WF: We seem to be one of the few emerging markets that has withstood the overall EM rout of 2018 which has seen the EM index fall by over 20% this calendar year. Have we broken away from the EM pack or should we brace ourselves for aligning with the overall EM situation?
Tushar: We cannot remain immune, given the fact that some of the global factors will affect us in some way or the other. There are 3 types of economies within the EM pack – economies with significant current account deficit (countries like South Africa, Turkey, Brazil, Argentina), economies with medium current account deficit (Indonesia, India) and economies with current account surpluses. The ones that are doing better among the pack are the ones with surplus. Globally, investors have taken money off the EMs, there has been no India specific inflow of funds over the past few years, there has been no India specific outflow as well. The entire EM basket is being impacted by the actions of fund allocation in European markets as a whole. Typically, India in most global portfolios used to have a significant weight (over-weight) compared to other EMs, at present, India would be market weight (equal weight). If there is any economic trigger, then there could be a chance of mean reversion happening and the Indian markets could correct significantly.
WF: Which are the sectors that you are bullish on given the current economic situation? Would you work with a defensive bias on your equity funds now or are you bullish on cyclicals?
Tushar: We are not inclined on defensives, since the valuations are expensive at this point of time. We have not been inclined previously as well, since we believe that there is an earnings recovery within this space which is likely to last for atleast 2 years. Given the earnings growth and valuations, the defensive does not seem to be very attractive at the moment. Cyclicals may appear risky at the moment; however, we are consciously taking interest in select cyclicals.
WF: Your fund house has an upcoming NFO in the aggressive hybrid category (HSBC Equity Hybrid Fund) – What is the relevance of this category? Why have you chosen to launch this fund now?
Tushar: We are now seeing significantly huge yields (higher than average) in the fixed income spectrum (8% - 8.15%). Equities are at an inflection point, where we are likely to see improving earnings growth. The fund proposes to exploit this situation, without making any extreme bets on either side (locking the high yields expecting a definite turnaround in the interest rates or expecting significant earnings growth on the equity side to pan out). Having a balanced approach makes sense given the dynamics of both the markets. Further, this was one of the gaps that we had identified within the product suite that we hold.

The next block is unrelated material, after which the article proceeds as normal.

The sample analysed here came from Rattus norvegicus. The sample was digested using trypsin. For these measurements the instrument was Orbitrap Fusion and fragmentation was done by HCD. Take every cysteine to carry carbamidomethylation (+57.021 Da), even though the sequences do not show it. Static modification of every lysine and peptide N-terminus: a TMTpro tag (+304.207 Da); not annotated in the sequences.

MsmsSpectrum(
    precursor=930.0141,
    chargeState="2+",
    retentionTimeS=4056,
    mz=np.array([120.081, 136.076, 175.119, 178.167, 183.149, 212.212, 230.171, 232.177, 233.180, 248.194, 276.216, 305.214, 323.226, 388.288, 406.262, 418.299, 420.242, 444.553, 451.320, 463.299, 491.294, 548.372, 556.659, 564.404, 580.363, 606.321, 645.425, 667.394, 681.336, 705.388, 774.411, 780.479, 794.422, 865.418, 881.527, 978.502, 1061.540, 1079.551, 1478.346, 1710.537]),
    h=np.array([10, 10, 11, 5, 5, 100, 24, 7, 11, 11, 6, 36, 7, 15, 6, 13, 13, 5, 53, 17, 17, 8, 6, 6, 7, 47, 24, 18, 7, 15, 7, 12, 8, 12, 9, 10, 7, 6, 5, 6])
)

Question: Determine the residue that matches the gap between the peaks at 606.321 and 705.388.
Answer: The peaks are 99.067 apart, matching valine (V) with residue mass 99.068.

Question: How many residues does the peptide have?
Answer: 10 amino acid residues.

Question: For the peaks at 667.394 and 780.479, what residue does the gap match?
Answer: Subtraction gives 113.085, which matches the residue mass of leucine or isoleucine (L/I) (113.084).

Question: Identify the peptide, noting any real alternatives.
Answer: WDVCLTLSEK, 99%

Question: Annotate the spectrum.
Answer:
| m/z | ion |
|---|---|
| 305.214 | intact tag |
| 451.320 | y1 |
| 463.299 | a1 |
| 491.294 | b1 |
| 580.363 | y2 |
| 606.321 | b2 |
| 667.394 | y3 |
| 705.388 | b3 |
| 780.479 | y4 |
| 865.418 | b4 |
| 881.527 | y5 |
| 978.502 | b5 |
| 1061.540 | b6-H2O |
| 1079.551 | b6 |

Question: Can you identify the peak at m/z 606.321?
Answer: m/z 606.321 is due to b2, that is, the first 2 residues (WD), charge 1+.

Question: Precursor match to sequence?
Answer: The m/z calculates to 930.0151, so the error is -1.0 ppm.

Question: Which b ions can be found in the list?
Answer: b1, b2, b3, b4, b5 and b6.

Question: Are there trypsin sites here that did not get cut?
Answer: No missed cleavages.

WF: While quality stocks remain expensive, some fund managers believe distortions and sharp polarization has created ample value buying opportunities. Is this a value pickers market or are the so called value plays more of value traps?
Tushar: The life time high of indices has been brought about by a narrow rally consisting of few stocks (5-6 stocks have contributed to about 80% increase in the indices). This indicates that there are over 70% of stocks within the index which have not participated in the run-up. There is definitely some value in a range of stocks within the index. There has been a 15% - 17% drop in valuations in stocks within the midcap and smallcap space. There are lot of stocks which are cheaper than what they were last year, these are stocks which are reasonably valued and will offer value buying opportunities. The headline (of markets being at all-time highs) is not giving the correct picture. This could keep investors away, but this does not necessarily mean that there are no opportunities in the space.
WF: What is the one advice you would want to share with the investor during turbulent times such as these?
Tushar: Markets are volatile in the short run, however, the long term prospects for the investor continues to look good. If one were to look at the rolling returns of 1 year, 5 year and 10 years within equities, the 1 year rolling returns would be the most volatile. Typically, investors look at either 1 year returns or more recent short term returns cycle, this could be a very dangerous scenario from the perspective of investment decision making. If one were to look at any 5 year rolling return in the equity market, the average would be in mid-teens. On a 1 year basis, the returns could range between -44% to +80%. Investors should look at this investment avenue only if they have a timeframe ranging over 5 years.